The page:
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Almost all human structures (roads, houses, cities, energy and water supply structures…) are built on and in soil. The brick (clay) and concrete (sands) that make up most of the houses in the US come directly from the soil, and the trees for furniture and lumber are grown directly in soil. In the American Southwest, soils were mixed with straw to create adobe bricks. These bricks kept houses in the desert very cool. Adobe is very vulnerable to earthquakes though.
A summary on urbanization and its impact on soils can be found on the Human/soil interaction page.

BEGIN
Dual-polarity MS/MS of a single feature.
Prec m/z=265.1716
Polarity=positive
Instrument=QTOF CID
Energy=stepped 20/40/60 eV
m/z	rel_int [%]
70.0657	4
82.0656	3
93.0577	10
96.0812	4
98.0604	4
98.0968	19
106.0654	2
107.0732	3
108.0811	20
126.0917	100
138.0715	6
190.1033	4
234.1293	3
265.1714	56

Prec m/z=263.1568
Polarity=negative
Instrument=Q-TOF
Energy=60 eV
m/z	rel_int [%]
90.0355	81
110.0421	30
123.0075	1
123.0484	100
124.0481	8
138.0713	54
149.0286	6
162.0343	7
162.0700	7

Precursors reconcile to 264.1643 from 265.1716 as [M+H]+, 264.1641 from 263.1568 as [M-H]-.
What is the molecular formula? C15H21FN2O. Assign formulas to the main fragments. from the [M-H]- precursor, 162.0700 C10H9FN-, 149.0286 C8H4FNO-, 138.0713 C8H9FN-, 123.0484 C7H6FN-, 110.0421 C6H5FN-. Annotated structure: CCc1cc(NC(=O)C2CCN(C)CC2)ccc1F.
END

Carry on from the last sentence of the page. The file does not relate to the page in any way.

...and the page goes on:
Cutting and Filling for Building
When humans build, they need to take into account the types of soils that they are building on. In the tundra region, building on permafrost (soils that are frozen year round deep, but thaw a lot during the summer) is tricky. This is one of the reasons why the Alaskan Oil Pipeline had to be built above ground. More information on the landscape, and building challenges in cold regions can be found on the Tundra page
Model of cut out of septic system.
Image from Sustaining oru Soils and Society, American Geiological Institute, 2005, Figure 10.
Soils are used to purify wastewaters. In most rural homes outside of municipalities, wastes from the toilets, sinks, and washing machine pass through a septic tank into soil. The septic tank biologically treats the solids and the water moves into the soil through a series of porous pipes. As the water leaves the pipes and passes through soil, it becomes purified before reaching groundwater or drinking wells.